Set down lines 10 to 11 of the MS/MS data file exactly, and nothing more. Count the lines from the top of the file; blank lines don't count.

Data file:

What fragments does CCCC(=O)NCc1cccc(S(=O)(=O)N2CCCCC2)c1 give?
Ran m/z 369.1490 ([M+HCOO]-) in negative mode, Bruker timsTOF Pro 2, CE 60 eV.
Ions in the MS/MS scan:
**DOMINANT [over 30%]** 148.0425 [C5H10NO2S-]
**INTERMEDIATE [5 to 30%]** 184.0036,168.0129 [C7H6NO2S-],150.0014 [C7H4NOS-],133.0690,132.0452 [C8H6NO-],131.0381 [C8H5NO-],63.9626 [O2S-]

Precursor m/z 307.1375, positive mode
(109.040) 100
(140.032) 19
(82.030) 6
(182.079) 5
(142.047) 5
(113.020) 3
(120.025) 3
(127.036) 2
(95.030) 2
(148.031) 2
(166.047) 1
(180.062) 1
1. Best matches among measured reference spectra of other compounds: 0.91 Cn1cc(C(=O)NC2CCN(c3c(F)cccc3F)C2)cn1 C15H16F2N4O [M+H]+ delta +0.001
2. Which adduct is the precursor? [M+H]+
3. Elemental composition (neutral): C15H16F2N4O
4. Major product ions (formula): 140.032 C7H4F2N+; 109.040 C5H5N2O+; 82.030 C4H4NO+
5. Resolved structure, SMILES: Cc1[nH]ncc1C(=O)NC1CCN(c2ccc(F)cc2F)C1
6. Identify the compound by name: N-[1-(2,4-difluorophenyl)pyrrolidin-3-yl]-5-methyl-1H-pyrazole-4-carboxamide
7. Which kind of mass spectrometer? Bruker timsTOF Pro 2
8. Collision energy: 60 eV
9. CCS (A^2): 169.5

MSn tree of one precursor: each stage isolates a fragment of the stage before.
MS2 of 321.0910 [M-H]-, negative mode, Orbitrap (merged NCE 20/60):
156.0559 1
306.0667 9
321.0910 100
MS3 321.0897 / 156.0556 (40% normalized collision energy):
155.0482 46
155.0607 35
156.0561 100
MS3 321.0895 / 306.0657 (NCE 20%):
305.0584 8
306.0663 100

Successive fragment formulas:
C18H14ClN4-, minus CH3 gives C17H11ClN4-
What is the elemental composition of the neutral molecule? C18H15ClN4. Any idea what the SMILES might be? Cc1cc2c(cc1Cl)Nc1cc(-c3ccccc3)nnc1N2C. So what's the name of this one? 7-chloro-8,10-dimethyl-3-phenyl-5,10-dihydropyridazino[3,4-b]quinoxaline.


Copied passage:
(182.079) 5
(142.047) 5